“I THOUGHT IT WAS SIMPLY A FAMILY MATTER. BUT I AM VERY FORTUNATE TO BE SURROUNDED BY PEOPLE IN THE U.S. WHO OFFER A LOT OF GOOD FRIENDSHIP.”
A crisis spurs action
Since he moved to the U.S., Hachoose has been visiting his family in Zambia at least every two to three years. But one pivotal situation inspired him to give back to his country in a much more coordinated way than he ever had before. “The biggest life-changing event for me was in 2001,” he says. “There was a severe drought in the whole of Southern Africa. It was absolutely devastating.” That year he visited in April, which is the peak of Zambia’s harvest time.
“It’s a time when people are healthy and the animals are fat and well fed. It’s a time when every face in the country is smiling. But that year, when I drove the five-hour journey from Lusaka to my village, all the places that sell produce or fish were abandoned. My family had very little to eat and very little to drink. It was a famine like I had never seen. I was absolutely shocked.”
As a result of that painful experience, Hachoose embarked on a program to try to change things. When he returned to the U.S., he was at first embarrassed to talk about his family’s situation.
“I thought it was simply a family matter,” he says. “But I am very fortunate to be surrounded by people in the U.S. who offer a lot of good friendship. So in 2002 over dinner one night, we started talking about things that are important and I mentioned that the situation in Zambia was dire. My friends said that I should share that with the church congregation. And I reluctantly did.” That is when the Life-Giving Water Fund was born.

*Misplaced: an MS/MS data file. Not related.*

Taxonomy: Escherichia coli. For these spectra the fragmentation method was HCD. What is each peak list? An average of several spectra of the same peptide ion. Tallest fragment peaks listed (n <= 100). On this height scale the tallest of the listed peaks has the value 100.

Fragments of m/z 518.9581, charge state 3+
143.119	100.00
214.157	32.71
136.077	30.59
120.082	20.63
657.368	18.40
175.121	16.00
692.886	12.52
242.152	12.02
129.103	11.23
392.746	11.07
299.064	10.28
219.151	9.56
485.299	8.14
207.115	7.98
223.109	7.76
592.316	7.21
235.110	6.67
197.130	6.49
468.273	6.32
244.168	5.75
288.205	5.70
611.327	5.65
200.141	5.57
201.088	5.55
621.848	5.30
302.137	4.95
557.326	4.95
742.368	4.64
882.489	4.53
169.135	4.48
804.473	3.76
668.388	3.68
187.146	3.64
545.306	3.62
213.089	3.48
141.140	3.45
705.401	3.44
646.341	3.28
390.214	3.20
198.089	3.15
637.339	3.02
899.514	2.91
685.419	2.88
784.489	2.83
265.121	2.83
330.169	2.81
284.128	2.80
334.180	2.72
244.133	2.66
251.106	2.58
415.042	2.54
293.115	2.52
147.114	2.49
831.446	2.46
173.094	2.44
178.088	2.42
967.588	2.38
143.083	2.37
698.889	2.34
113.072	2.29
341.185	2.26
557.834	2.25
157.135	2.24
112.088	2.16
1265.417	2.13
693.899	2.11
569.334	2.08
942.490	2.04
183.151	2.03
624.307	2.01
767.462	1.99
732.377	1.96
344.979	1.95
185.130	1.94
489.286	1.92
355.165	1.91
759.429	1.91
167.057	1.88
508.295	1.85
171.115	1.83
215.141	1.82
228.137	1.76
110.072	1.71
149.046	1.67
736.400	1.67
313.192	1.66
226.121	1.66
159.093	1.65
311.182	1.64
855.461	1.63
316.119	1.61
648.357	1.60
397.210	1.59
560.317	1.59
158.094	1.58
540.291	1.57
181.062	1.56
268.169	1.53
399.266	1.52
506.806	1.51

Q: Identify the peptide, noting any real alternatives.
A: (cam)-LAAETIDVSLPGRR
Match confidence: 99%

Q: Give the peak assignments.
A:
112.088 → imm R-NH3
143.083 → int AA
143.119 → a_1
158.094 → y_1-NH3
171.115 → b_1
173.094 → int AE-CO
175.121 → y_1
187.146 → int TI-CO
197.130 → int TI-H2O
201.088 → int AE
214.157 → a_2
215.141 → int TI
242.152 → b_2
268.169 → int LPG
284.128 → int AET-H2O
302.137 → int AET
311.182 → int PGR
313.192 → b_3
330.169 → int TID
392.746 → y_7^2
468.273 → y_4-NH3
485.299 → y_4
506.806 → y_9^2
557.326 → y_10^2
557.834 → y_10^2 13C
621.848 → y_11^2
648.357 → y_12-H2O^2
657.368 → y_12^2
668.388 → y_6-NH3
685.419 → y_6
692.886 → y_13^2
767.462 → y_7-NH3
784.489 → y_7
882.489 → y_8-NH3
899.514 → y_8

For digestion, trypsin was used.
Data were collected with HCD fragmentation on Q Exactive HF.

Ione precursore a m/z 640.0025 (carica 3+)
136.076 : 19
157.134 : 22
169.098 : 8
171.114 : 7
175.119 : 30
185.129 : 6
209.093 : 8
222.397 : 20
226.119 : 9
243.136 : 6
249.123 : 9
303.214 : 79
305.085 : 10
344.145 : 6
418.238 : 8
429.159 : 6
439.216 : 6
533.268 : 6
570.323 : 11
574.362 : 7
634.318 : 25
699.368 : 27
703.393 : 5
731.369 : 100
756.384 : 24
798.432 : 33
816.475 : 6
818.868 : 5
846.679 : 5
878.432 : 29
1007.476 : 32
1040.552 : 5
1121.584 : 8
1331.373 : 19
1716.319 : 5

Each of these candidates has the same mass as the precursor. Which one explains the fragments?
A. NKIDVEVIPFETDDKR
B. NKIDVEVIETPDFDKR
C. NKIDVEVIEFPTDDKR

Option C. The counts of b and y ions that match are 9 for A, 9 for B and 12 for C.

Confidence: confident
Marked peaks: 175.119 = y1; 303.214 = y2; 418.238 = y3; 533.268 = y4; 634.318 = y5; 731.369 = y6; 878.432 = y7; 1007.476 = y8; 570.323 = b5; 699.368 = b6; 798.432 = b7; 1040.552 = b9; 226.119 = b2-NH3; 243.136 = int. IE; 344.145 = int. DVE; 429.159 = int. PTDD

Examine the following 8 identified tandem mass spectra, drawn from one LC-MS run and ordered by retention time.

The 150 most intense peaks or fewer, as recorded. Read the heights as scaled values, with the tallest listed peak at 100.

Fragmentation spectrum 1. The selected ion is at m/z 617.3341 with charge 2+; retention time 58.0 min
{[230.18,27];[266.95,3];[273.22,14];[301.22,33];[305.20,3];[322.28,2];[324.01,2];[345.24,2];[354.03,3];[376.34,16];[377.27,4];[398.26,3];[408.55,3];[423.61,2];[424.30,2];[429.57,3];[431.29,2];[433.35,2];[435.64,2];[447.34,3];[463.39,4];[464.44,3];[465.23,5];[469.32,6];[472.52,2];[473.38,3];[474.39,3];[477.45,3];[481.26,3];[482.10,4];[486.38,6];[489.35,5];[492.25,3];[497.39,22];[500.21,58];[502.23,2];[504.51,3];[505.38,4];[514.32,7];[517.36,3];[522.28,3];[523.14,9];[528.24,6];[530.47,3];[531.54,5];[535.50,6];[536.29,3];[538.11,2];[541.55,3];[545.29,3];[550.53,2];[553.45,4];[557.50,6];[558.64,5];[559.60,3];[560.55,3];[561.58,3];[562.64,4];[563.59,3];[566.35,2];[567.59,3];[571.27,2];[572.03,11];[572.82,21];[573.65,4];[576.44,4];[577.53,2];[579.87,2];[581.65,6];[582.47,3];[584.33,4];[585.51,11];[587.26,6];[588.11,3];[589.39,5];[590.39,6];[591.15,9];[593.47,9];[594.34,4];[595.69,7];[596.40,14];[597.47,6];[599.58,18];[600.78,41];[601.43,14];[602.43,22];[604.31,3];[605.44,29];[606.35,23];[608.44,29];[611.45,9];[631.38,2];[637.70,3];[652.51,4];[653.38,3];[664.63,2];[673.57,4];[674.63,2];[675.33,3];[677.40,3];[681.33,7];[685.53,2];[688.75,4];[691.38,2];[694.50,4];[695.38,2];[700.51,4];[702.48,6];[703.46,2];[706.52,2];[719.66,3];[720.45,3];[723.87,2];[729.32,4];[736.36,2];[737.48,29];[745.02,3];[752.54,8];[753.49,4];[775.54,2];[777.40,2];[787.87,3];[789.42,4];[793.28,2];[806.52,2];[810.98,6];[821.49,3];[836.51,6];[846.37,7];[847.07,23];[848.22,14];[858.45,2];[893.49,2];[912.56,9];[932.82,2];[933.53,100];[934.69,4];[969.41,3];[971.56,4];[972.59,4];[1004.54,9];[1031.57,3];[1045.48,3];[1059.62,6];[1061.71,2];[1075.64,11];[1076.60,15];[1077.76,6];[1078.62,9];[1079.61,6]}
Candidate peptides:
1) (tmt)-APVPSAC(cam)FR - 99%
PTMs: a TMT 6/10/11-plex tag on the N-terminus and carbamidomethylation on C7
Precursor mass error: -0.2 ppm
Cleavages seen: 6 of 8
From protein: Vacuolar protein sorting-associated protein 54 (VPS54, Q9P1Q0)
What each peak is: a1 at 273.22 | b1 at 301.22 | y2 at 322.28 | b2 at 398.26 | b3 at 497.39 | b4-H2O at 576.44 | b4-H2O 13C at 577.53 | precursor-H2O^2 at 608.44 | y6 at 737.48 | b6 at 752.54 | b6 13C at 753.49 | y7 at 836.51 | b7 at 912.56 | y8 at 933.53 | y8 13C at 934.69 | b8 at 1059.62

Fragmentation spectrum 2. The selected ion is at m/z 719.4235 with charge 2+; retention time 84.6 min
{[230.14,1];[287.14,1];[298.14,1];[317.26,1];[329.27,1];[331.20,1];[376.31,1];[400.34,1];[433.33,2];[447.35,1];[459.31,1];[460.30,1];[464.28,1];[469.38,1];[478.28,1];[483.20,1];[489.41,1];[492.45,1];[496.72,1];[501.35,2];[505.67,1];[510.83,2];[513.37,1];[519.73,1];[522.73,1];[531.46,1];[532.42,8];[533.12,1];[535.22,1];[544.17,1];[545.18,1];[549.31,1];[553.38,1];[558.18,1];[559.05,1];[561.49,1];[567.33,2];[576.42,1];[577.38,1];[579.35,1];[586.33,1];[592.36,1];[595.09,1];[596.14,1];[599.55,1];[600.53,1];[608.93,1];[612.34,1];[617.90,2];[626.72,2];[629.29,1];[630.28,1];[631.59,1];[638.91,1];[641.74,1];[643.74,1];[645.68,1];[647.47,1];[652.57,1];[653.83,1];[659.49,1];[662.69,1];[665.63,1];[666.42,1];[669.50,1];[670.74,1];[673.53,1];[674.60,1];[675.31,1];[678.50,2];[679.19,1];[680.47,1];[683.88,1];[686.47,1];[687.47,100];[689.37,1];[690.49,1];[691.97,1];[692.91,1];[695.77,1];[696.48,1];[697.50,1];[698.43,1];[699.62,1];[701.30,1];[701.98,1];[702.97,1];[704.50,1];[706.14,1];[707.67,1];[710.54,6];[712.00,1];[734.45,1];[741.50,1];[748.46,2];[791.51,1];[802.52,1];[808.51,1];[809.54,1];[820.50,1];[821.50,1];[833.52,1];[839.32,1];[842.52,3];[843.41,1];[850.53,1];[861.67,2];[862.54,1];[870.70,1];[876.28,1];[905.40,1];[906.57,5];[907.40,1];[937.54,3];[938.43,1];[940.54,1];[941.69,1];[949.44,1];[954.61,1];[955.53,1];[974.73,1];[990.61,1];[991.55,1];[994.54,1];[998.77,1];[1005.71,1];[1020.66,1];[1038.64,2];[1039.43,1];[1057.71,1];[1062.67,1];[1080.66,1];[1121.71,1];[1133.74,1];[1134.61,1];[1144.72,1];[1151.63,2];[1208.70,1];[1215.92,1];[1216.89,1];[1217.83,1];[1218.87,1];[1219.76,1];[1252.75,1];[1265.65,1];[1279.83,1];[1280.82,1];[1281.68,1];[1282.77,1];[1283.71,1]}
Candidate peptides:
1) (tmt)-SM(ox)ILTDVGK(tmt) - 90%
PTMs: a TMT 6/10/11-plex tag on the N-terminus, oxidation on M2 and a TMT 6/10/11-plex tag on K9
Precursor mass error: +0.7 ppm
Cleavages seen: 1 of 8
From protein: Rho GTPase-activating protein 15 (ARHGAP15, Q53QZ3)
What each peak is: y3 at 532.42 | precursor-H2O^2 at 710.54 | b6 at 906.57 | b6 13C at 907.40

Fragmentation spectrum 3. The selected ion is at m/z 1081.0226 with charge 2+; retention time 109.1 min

“Having accessible clean water sources prevents water-borne diseases. It allows people to grow vegetables and care for animals. It means that children, especially young girls, and women don’t have to walk for hours each day to collect it from dirty rivers and streams. To me, it was the core of my community and that was important.”
Hachoose stresses that all the money raised through friends, the community and the church goes directly to the people of Zambia. “We are all volunteers. We don’t spend money on promotion – it’s mainly word of mouth. We are very lean and very transparent, and we want to assure our donors that we have delivered what we promised to do with their money.”
Getting help navigating U.S. laws
Today, Van Aken manages the partnership with KBFUS, while Hachoose works closely with People’s Action Forum, the local nonprofit partner which oversees the water drilling companies and helps identify locations that are most in need of wells.
One of the challenges the team first encountered was how to transfer money to a foreign nonprofit in a way that is compliant with U.S. laws and allows U.S. donors to claim a tax deduction for their contributions.
“KBFUS was able to give us solutions to those challenges,” Van Aken says. “Our partnership is working really well. They have a very competent staff. They would certainly be my first recommendation to anyone else who is pursuing something like this.”
The King Baudouin Foundation United States (KBFUS) is the leading resource for philanthropic giving to Europe and Africa – a trusted advisor for U.S. donors seeking to support their favorite causes and non-profits overseas. To learn more about our donor-advised funds, legacy funds and KBFUS ART, please visit www.kbfus.org.